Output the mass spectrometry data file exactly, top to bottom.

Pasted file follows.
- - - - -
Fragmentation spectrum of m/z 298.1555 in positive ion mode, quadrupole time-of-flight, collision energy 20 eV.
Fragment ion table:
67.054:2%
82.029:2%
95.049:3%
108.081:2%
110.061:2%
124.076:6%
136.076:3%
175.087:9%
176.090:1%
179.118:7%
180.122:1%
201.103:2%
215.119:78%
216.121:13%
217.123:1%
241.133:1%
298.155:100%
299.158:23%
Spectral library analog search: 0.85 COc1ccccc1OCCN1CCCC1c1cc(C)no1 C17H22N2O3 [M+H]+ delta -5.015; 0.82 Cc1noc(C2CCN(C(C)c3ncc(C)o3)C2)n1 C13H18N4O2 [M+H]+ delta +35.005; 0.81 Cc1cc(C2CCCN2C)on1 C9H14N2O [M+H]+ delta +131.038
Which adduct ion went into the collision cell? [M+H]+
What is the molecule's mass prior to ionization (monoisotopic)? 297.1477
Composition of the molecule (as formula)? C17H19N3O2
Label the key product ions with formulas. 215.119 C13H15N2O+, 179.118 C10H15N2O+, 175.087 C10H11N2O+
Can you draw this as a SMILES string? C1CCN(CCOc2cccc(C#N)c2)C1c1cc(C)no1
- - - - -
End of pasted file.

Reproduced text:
Fragmentation spectrum of m/z 298.1555 in positive ion mode, quadrupole time-of-flight, collision energy 20 eV.
Fragment ion table:
67.054:2%
82.029:2%
95.049:3%
108.081:2%
110.061:2%
124.076:6%
136.076:3%
175.087:9%
176.090:1%
179.118:7%
180.122:1%
201.103:2%
215.119:78%
216.121:13%
217.123:1%
241.133:1%
298.155:100%
299.158:23%
Spectral library analog search: 0.85 COc1ccccc1OCCN1CCCC1c1cc(C)no1 C17H22N2O3 [M+H]+ delta -5.015; 0.82 Cc1noc(C2CCN(C(C)c3ncc(C)o3)C2)n1 C13H18N4O2 [M+H]+ delta +35.005; 0.81 Cc1cc(C2CCCN2C)on1 C9H14N2O [M+H]+ delta +131.038
Which adduct ion went into the collision cell? [M+H]+
What is the molecule's mass prior to ionization (monoisotopic)? 297.1477
Composition of the molecule (as formula)? C17H19N3O2
Label the key product ions with formulas. 215.119 C13H15N2O+, 179.118 C10H15N2O+, 175.087 C10H11N2O+
Can you draw this as a SMILES string? C1CCN(CCOc2cccc(C#N)c2)C1c1cc(C)no1